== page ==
Is the Aurora, Colorado, police chief a progressive or just afraid of protests?

Since the uprising against racism and police terror in the summer of 2020 brought major consequences to the Aurora Police Department for the murder of Elijah McClain, the infamously brutal department has adopted a significantly more responsive posture to officer abuse and misconduct. Under Chief Vanessa Wilson, multiple officers have been fired for offenses ranging from repeatedly pistol-whipping a non-resistant Black man to sending an inappropriate email.

Aurora police chief Vanessa Wilson. Credit: Aurora Police Department

Wilson’s swift responses to officer misconduct contrast sharply with the bald-faced impunity Aurorans had become used to from the department. But does this mark a reformed police department that is responsive to community needs or something else? Examining Wilson’s role illuminates the answer.

Vanessa Wilson: Aurora Police Chief as public relations manager

Wilson came on as interim chief in January 2020 after the previous chief Nick Metz suddenly retired in the wake of several department scandals.

On March 26, 2019, Aurora police officer Nate Meier was found passed out drunk in his patrol car in the middle of a busy street while on duty. The vehicle was still running with the gear shift in drive and the unconscious officer’s foot on the brake. Responding officers had to break the window of the squad car to pull out the unconscious Meier. Despite multiple officers on the scene reporting that they smelled alcohol on Meier and in the car, the incident was not investigated by APD as a DUI. Meier kept his job even after admitting he was blacked-out drunk.

On August 24, 2019, three Aurora Police officers and two assisting paramedics brutally tortured and murdered 23-year-old Elijah McClain as he was walking home. The department staged a brief internal investigation that cleared the cops, which Adams County District Attorney Dave Young used to decline to file any charges, and the officers walked free.

Just three days later, Aurora Police Officer Levi Huffine hog-tied a Black woman in his squad car with her hands and ankles behind her back. She slipped off the seat into an inverted position and cried out for help as she struggled to breathe. Huffine ignored her cries, refusing to help her up for twenty minutes.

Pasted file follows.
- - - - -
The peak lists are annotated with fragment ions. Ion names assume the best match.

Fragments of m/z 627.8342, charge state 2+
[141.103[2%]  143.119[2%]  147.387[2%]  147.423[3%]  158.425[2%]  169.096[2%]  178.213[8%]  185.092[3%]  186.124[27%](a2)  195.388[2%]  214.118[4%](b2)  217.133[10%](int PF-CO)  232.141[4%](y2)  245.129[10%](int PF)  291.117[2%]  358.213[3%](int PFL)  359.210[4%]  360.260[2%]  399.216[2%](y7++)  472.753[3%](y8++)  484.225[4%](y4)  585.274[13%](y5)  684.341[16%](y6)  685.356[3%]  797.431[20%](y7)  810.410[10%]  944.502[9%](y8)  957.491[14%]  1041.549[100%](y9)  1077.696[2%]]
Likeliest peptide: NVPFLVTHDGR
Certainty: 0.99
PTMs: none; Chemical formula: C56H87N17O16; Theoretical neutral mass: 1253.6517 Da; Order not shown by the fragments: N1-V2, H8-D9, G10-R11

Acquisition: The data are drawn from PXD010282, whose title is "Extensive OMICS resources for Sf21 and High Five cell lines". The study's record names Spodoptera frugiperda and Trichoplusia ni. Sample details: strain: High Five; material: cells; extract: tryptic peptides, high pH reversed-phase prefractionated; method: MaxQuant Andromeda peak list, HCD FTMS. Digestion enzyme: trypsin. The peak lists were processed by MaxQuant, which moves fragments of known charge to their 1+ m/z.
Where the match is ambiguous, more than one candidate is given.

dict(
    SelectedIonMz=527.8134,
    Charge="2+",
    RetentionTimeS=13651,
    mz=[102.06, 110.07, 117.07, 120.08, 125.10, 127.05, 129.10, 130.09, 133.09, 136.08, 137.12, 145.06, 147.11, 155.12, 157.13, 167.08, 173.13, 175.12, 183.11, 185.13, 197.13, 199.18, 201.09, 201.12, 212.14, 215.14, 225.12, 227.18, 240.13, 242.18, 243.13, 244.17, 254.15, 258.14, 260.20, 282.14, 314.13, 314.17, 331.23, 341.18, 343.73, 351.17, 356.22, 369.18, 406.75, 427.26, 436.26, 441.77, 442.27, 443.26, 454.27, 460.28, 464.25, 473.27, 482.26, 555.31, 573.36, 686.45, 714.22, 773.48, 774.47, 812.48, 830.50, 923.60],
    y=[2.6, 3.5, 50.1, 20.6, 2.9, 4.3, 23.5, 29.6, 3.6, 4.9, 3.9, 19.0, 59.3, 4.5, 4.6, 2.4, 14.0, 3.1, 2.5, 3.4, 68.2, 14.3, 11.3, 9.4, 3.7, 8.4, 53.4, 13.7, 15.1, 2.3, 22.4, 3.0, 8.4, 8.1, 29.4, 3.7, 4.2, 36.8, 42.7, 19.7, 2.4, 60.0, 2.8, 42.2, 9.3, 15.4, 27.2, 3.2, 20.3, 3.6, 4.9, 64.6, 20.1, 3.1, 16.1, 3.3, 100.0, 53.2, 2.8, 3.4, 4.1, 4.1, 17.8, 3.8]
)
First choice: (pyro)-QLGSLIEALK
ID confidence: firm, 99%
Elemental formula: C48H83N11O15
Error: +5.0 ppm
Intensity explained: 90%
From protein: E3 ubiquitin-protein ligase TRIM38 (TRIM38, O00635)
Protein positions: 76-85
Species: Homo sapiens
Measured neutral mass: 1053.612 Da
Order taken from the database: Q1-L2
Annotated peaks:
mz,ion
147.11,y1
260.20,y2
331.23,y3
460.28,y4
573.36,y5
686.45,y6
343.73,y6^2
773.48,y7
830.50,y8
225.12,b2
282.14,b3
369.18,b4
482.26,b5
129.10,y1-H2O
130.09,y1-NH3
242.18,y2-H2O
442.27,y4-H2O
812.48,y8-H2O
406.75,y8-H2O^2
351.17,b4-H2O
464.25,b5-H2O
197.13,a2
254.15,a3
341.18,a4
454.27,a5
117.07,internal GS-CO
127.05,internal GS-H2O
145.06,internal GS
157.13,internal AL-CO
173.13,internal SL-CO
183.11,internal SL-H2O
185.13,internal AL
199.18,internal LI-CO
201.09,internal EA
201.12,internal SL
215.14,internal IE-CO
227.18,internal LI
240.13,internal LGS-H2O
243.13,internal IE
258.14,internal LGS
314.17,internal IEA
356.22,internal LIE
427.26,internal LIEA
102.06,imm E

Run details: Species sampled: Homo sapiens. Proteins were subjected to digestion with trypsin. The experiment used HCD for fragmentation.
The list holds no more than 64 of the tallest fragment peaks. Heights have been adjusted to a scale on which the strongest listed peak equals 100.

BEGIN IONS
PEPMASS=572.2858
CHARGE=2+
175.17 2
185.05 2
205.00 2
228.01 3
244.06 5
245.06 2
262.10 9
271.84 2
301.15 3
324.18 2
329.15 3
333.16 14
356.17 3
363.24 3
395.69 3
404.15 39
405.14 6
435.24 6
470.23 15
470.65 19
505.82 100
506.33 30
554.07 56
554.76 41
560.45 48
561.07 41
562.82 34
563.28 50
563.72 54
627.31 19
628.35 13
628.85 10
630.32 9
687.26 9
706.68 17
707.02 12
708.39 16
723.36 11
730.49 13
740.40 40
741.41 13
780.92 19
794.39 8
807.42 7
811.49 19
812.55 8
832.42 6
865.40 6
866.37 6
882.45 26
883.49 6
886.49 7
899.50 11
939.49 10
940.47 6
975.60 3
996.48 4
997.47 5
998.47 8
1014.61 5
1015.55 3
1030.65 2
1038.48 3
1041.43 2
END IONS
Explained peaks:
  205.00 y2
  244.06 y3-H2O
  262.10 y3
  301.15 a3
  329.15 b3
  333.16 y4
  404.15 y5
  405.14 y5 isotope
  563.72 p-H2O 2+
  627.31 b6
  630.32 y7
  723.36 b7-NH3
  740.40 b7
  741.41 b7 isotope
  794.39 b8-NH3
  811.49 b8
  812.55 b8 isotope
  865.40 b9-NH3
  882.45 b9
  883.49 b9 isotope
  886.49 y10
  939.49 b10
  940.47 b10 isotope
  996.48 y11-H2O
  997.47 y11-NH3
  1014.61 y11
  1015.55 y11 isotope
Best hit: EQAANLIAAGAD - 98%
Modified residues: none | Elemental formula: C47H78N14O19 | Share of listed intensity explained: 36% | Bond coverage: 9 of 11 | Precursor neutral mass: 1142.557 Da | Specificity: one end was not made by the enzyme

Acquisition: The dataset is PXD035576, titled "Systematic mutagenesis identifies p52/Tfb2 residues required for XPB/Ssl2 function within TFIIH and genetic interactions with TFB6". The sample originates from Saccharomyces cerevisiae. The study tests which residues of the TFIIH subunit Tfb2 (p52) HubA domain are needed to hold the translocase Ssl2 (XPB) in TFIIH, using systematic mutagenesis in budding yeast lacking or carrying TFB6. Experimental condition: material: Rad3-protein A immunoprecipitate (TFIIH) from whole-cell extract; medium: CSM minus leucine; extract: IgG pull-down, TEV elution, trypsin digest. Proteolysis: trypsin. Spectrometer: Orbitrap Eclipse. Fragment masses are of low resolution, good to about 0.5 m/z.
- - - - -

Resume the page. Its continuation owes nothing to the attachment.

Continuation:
One month later, on Sept. 27, 2019, Aurora Police Chief Nick Metz announced he would retire at the end of the year. He said he was “retiring on his own terms.”

New chief, better department?

In January 2020, Vanessa Wilson was brought on as APD’s interim chief. Wilson, a lesbian who addresses the public with great personal affect, was the perfect face to represent a new APD.

Then, on May 25, 2020, George Floyd was murdered in Minneapolis. In the following days, as video went viral of Floyd’s murder, and then protests in Minneapolis were crushed by brute police force, more protests began to spring up across the country rejecting the racist terror of the police in the United States. 

As it became clear how much energy was surging around this movement, police chiefs and officials in many parts of the country joined protests to express their supposed horror at Floyd’s murder and champion conversation between activists and the state instead of more militant forms of action. Wilson joined one such protest in Aurora.

But her sympathy for the demands of such protests steeply declined when thousands of people in the Denver Metro area took to Aurora’s streets demanding justice for Elijah McClain, including the prosecution of Wilson’s officers.

Wilson’s response to the summer of 2020: arresting activists, not killer cops

Over the course of the summer, thousands joined unprecedented protests in the city of Aurora. On June 27, 2020, more than five thousand people marched on the I-225 in Aurora for the first time ever, and hours later, police attacked a violin vigil to honor the memory of Elijah McClain — who played the violin — at the Aurora Municipal Center with gas and batons. 

PSL protest during the summer of 2020. Liberation photo

On July 3, 2020, protesters held a sit-in at the District 1 police station, less than a mile from where McClain was fatally assaulted, to demand that Wilson fire the officers that killed McClain. Wilson, conscious of the PR disaster that came after her officers attacked a peaceful violin vigil days before, ordered officers to not disperse the protest until the early morning of July 4. 

She spoke on the phone with Party for Socialism and Liberation organizer and protest leader Lillian House, who was later arrested, jailed and charged for “kidnapping” the officers inside the District 1 station. House and other leaders beat the charges, despite the best efforts of APD and Aurora District Attorneys to put them in prison for decades.